SpaceX Launches New Communications Satellite, Sticks Rocket Landing

A SpaceX Falcon 9 rocket successfully launched the Telstar 18 Vantage communications satellite into orbit early Monday morning (Sept. 10) before returning for a spectacular drone-ship landing in the Atlantic Ocean. 

After a 77-minute weather delay, the rocket lifted off from Cape Canaveral Air Force Station in Florida at 12:45 a.m. EDT (0445 GMT) and deployed the Telstar 18 Vantage (18V) communications satellite, also known as Apstar 5C, into orbit 32 minutes later. About 8 minutes after liftoff, the rocket booster stuck a landing aboard SpaceX's East Coast drone ship named "Of Course I Still Love You."

"We don't have a view but we hear recovery calling out, 'Falcon 9 has landed,'" John Insprucker, Falcon 9 principal integration engineer, said during SpaceX's launch webcast today. [See the Evolution of SpaceX's Rockets in Pictures

SpaceX did not attempt to recover the payload fairing — the protective nose cone that surrounds a satellite during launch — this morning. The company has tried to do so during several previous liftoffs using a net-equipped boat named Mr. Steven but hasn't had any luck thus far.

This mission used the new "Block 5" variant of the Falcon 9 rocket and was the fourth to use this updated model. While the previous Telstar mission launched on a reused Block 5 Falcon 9 rocket in July, the Telstar 18V satellite launched on a brand-new rocket. 

Telstar 18V is the third high-throughput satellite in a constellation launched by a Canadian company called Telesat, and it will be the first satellite in this fleet to provide coverage over the Asia-Pacific region. Hovering above the Earth in geostationary orbit, Telstar 18V will provide constant broadband communications services to China, Mongolia, Southeast Asia, and the Pacific Ocean region, Telesat officials said in a statement

A SpaceX Falcon 9 rocket launches the Telstar 18V communications satellite from Cape Canaveral Air Force Station in Florida on Sept. 10, 2018. (Image credit: SpaceX)

The new satellite "will replace and expand on the capabilities of Telesat's Telstar 18 satellite," which launched in 2004, SpaceX officials said in their statement. Its position over the 138th meridian east will allow it to provide coverage across Asia and Hawaii, "enabling direct connectivity between any point in Asia and the Americas." Built by the California-based aerospace company SSL, the satellite is designed to last about 15 years in orbit. 

Telstar 18V is also the second-heaviest communications satellite ever launched, weighing in at 15,564 lbs. (7,060 kilograms), according to Spaceflight Now. Telstar 19V, which launched in July, is the heaviest communications satellite; it weighs only 34 lbs. (15 kg) more than Telstar 18V.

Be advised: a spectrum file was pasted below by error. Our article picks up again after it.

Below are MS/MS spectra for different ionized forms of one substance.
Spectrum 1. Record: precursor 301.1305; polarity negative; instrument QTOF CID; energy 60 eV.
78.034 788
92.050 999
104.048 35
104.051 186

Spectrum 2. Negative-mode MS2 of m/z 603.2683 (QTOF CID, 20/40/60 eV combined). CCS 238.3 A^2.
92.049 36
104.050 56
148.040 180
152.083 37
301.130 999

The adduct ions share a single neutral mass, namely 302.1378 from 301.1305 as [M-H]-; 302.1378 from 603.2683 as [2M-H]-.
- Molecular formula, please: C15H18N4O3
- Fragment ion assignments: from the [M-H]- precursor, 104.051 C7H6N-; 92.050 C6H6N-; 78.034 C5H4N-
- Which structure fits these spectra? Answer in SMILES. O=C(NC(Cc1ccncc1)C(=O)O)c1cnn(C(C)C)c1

A SpaceX Falcon 9 rocket stands on the launch pad at Cape Canaveral Air Force Station in Florida before launching the Telstar 18 Vantage communications satellite into orbit on Sept. 10, 2018. (Image credit: SpaceX/Twitter)

Today's launch marked the 15th flight of a Falcon 9 rocket in 2018 and the 18th successful drone-ship landing since SpaceX landed its first rocket booster at sea in 2016. The next SpaceX mission is scheduled to launch Oct. 7 from Vandenberg Air Force Base in California with Argentina's SAOCOM 1A Earth-observation satellite. 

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Hanneke Weitering
Contributing expert

Hanneke Weitering is a multimedia journalist in the Pacific Northwest reporting on the future of aviation at and Aviation International News and was previously the Editor for Spaceflight and Astronomy news here at As an editor with over 10 years of experience in science journalism she has previously written for Scholastic Classroom Magazines, MedPage Today and The Joint Institute for Computational Sciences at Oak Ridge National Laboratory. After studying physics at the University of Tennessee in her hometown of Knoxville, she earned her graduate degree in Science, Health and Environmental Reporting (SHERP) from New York University. Hanneke joined the team in 2016 as a staff writer and producer, covering topics including spaceflight and astronomy. She currently lives in Seattle, home of the Space Needle, with her cat and two snakes. In her spare time, Hanneke enjoys exploring the Rocky Mountains, basking in nature and looking for dark skies to gaze at the cosmos.